I was impressed with Jo Knowles' first YA book, Lessons From a Dead Girl, and enjoyed this one just as much.

I'm an Amazon Associate now. If you click on the Amazon links and buy anything I might make a tiny bit of money.

Friday, December 06, 2013

We Were Liars--E. Lockhart

Title: We Were Liars
Author: E. Lockhart
Publisher: Delacorte Press, 2014
Pages: 240 p.
Source: Author
Compensation: None

When E. Lockhart's publicist sends you an email asking if you want her next book--due out in May 2014--you say yes. Regardless of sick kids and holiday stress and basketball games and backed up laundry. You say yes.

I am so glad I did.

We Were Liars is unlike anything I have ever read by Lockhart. Now, I think there's one or two of her books I haven't read yet, so maybe this is exactly like those books. But it is unlike the books I have read.

The Sinclairs are a perfect extended family who spend their summers on a private island off the coast of Massachusetts. They are rich and good looking and have no problems. Except that they have lots of problems. The three sisters aren't quite as rich as their Dad and have started bickering over estates and inheritances. The grandchildren, one of whom is our main character Cady, do their best to stay out of the bickering and try to spend their summers having fun with each other. The oldest cousins are Cady and Mirren and Johnny, all born within months of each other. Johnny brings his mom's boyfriend's nephew Gat (got that?) one summer and they all become inseparable. The four liars. The spend each summer having fun and complaining about their parents and grandparents. At least that's the way it was before Cady's accident. Since Cady's accident things have been different, strained, but she's not quite sure why because she can't remember anything. She gets horrible debilitating headaches and is heavily medicated because of them. She spends her latest summer on the island trying to remember what happened before her accident and immediately after it.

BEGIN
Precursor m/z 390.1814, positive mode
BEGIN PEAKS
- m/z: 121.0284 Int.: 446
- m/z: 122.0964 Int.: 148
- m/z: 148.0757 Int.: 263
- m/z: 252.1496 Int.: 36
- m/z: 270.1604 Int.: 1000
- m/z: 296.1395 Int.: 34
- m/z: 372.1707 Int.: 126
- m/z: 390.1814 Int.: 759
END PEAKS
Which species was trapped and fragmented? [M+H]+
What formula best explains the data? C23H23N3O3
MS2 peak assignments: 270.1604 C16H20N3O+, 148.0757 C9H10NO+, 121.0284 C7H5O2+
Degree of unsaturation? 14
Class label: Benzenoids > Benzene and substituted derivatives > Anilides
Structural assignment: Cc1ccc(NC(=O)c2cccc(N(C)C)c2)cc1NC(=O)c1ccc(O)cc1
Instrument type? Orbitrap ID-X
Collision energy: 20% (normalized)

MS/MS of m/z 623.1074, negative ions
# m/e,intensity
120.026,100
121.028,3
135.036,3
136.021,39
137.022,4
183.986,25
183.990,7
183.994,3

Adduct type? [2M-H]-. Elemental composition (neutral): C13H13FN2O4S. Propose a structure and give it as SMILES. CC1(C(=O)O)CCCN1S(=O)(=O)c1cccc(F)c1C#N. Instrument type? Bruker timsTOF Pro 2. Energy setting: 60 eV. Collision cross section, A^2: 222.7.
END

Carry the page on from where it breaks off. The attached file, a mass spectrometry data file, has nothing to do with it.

I can't tell you much more without lying. I don't want to give anything away.

We Were Liars is beautifully written. It is suspenseful and heartbreaking. It is not a fun book like the Ruby Oliver books. It is deep and meaningful and will stay with you for a long time. Grab this one up when it's released in May and hold on to it tightly. You'll want to read it again. Trust me.

I'm an Amazon Associate now. If you click on the Amazon links and buy anything I might make a tiny bit of money.

Thursday, December 05, 2013

United We Spy--Ally Carter

Title: United We Spy
Author: Ally Carter
Publisher: Disney Hyperion Books, 2013
Pages: 293 p
Source: Library
Compensation: None